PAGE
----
From NBC's Luke Russert
If each chamber passes a health reform bill, there looks to be a showdown approaching during reconciliation over a public option. Liberals in the House are adamant about one being included, but the Senate Finance Committee appears to be headed toward going with a co-op instead.
But today, Majority Leader Steny Hoyer (D-MD) indicated in his off-camera briefing with reporters to being open to a co-op.
"We think a public option is very important," he said, but, "We are going to have to see what the Senate does on co-op to see how it's formulated -- and to see whether or not we preclude that it will have a similar effect. After all a co-op will be a competitor."
Hoyer also reiterated support for the so-called "Cadillac Tax" -- a tax on the health-care plans of extremely wealthy individuals -- which has picked up steam in the Senate as a way to close the cost gap.
"I have indicated pretty consistently that I think that is a reasonable alternative," Hoyer said. "I think it is good health-care policy and good tax policy. Again, it's gold-plated. We're not talking about average policies. Nobody is talking about taxing average families benefits."
Hoyer added that "discussions continue" between Blue Dogs and Energy and Commerce Chairman Henry Waxman. But cost continues to be key for Blue Dogs to jump on board
"Clearly, our intent is to bring cost down," Hoyer said. "It is difficult getting CBO scores, obviously both the chairman and the Blue Dogs have indicated that whatever agreement is reached you need to know the CBO score before you can actually mark up the bill."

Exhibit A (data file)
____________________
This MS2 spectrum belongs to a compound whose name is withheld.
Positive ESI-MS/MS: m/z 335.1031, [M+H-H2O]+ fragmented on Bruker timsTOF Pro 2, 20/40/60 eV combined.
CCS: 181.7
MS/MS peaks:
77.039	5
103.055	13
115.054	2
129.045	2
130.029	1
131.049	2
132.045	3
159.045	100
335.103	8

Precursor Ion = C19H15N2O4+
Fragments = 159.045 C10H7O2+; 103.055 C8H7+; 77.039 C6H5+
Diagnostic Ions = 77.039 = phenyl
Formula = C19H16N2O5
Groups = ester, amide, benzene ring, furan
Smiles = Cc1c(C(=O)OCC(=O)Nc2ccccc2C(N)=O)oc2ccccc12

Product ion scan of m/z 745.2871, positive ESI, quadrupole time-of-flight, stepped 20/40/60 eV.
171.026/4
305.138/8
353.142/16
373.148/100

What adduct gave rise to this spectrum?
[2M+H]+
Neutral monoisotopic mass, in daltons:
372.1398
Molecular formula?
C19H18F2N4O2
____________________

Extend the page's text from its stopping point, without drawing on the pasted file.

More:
Hoyer also expressed his desire to see the Senate's take on the legislation. "The Senate is going to go its way," he said. "We hope the Senate votes ahead, so we have some idea. We want to move on a parallel track with the Senate."
Video: Former Director of Communications for CIGNA Wendell Potter joins Countdown guest host Howard Dean to talk about why Blue Dog Democrats and Republicans are standing in the way of a health care public option and how the health insurance industry exerts its influence on politicians.
But Hoyer stressed that Blue Dogs should want the House to be proactive on health reform. He said he has indicated to Blue Dogs that "the Senate's action should not be a condition for our action."
Hoyer conveyed he had no regret that the House would not be able to pass health-care reform by August. "No, I think you need to set objectives," he said. "The president wanted to see if the House and Senate could act… I think it's unfortunate we didn't meet our timeline, but I don't think it's a failure by any stretch of the imagination."
On whether or not reform, though, had been stalled because of moderate Democrats who fear supporting legislation that has been referred to as "Obama Care" and "Pelosi Care" by certain conservative interest groups, Hoyer became animated.
"This is a critically important issue for the American people," he said. "This isn't about 'Obama Care' or 'Pelosi Care.' This is not about personalities. Nobody in America doesn't believe that this is a major challenge facing our country. To politicize the debate, demeans the importance of this issue. … In concluding, this is not about a popularity contest. This is about a critical necessity for the American people and their ability to continue to have affordable health care that can keep their families secure and well."